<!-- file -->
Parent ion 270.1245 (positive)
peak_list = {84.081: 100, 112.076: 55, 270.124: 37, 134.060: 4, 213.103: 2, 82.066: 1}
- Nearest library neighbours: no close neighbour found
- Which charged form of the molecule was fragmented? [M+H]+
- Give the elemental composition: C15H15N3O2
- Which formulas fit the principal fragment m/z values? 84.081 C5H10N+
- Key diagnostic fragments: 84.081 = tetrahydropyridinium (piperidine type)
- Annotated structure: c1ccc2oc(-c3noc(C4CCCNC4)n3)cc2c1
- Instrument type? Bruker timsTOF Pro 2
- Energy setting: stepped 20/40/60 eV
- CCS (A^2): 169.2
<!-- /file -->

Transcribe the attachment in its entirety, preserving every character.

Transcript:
Parent ion 270.1245 (positive)
peak_list = {84.081: 100, 112.076: 55, 270.124: 37, 134.060: 4, 213.103: 2, 82.066: 1}
- Nearest library neighbours: no close neighbour found
- Which charged form of the molecule was fragmented? [M+H]+
- Give the elemental composition: C15H15N3O2
- Which formulas fit the principal fragment m/z values? 84.081 C5H10N+
- Key diagnostic fragments: 84.081 = tetrahydropyridinium (piperidine type)
- Annotated structure: c1ccc2oc(-c3noc(C4CCCNC4)n3)cc2c1
- Instrument type? Bruker timsTOF Pro 2
- Energy setting: stepped 20/40/60 eV
- CCS (A^2): 169.2